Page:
At its regular meeting on Wednesday, 26 June, the Estonian Government Anti-Money Laundering Commission discussed three main topics – analysis of money laundering incidents 2007-2014, further development of the legislative framework, and carrying out a domestic risk assessment in preparation for the ensuing Moneyval evaluation.
The head of the government commission, Minister of Finance Martin Helme, said it was important to understand what in fact took place in the Estonian banking sector in the years 2007-2014 and why the various control mechanisms did not function as well as needed. “For precisely this reason, in my capacity as head of the government commission, I sent requests for information to all major institutions related to supervision of our banks. At the commission’s meeting, we discussed the responses received thus far, and work will definitely continue in this regard,” said Helme.
On the topic of development of the legislative framework, the government commission received an overview of the current status of transposition of the European Union’s Anti-Money Laundering Directive V (AMLD V) into Estonian law. Both the government commission’s working groups and market participants submitted additional proposals for developing the legislative framework to combat money laundering. A number of necessary initiatives, such as significant increases in the fines for legal persons for money laundering, are already being drafted, and in July a draft amendment of the Money Laundering and Terrorist Financing Prevention Act will be sent to ministries and institutions for endorsement. All of the amendments important for transposing AMLD V into national legislation will require parliamentary approval in the course of this year.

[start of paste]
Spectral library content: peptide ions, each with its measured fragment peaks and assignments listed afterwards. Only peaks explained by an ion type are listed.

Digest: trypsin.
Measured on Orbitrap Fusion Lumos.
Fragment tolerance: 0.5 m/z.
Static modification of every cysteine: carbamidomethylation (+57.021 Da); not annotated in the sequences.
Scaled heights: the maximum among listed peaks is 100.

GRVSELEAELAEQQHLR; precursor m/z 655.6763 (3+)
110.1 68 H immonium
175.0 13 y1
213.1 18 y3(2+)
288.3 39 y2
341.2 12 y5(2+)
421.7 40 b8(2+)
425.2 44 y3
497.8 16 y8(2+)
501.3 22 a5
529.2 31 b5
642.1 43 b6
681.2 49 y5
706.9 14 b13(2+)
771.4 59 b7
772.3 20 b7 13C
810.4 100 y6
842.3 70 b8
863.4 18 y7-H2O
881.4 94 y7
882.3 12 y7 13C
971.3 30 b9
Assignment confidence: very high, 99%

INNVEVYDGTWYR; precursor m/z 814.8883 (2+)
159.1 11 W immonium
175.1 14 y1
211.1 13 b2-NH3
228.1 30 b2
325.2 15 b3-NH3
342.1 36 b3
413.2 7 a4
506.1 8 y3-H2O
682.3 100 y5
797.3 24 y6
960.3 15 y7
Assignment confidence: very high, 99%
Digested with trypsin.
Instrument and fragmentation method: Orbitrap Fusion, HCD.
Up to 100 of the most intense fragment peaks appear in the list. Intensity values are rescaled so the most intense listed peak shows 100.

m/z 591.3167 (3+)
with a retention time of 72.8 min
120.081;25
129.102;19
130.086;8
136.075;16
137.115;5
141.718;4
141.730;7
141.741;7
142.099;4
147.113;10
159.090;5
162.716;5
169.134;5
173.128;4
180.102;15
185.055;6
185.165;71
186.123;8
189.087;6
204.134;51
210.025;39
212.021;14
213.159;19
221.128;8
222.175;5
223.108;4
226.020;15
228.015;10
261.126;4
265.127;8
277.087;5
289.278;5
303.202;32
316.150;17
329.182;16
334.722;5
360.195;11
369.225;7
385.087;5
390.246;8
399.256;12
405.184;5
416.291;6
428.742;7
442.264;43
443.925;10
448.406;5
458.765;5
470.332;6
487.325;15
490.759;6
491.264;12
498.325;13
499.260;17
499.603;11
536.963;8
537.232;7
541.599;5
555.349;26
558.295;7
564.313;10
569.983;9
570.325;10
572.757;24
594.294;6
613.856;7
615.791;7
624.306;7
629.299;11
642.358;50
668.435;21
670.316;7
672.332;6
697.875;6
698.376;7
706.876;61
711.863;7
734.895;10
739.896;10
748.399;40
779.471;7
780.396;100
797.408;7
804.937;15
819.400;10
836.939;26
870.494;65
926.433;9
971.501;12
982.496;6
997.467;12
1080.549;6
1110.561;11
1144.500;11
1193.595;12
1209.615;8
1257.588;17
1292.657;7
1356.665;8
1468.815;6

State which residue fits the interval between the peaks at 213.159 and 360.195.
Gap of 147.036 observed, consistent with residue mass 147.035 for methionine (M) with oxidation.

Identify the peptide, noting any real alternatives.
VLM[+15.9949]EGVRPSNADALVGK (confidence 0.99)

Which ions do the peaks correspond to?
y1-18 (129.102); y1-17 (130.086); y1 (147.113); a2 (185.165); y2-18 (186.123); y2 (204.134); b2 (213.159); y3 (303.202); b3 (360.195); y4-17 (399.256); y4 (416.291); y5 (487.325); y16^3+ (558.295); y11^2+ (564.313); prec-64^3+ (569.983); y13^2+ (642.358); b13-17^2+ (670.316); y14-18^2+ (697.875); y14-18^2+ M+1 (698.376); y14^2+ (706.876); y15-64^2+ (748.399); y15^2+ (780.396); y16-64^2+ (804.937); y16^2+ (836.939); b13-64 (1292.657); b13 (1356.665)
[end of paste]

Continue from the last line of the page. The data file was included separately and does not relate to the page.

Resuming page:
At the meeting, the commission was given an overview of the current status of the Estonian national money laundering and terrorism financing risk assessment and preparations for the upcoming Moneyval on-site evaluation visit. The national risk assessment is a critical requirement for successfully passing Moneyval’s new evaluation round.
“Estonia will be up for a new evaluation by Moneyval in early 2021. On this occasion, they will be looking at how we implement our various laws and regulations in practice and our institutions’ actual capacity for dealing with anti-money laundering measures. As a country, we have to make an effort here, because the current situation may not be good enough to pass the evaluation. I have the feeling that a number of government institutions underestimate the potential risk that Estonia might be one of the countries subject to enhanced follow-up procedure in 2021. This would have its consequences for the country’s reputation, financial environment and related administrative burden,” said Helme.
Moneyval is short for the Council of Europe’s Committee of Experts on the Evaluation of Anti-Money Laundering Measures and the Financing of Terrorism.
The activities of the Estonian government commission in this field covers the planning and coordination of anti-money laundering and terrorism countermeasures in mapping the state risks and preparing an action plan for mitigating the risks. The commission’s members are from several ministries, the Tax and Customs Board, Prosecutor's Office, police institutions, the Bank of Estonia and the Financial Supervision Authority.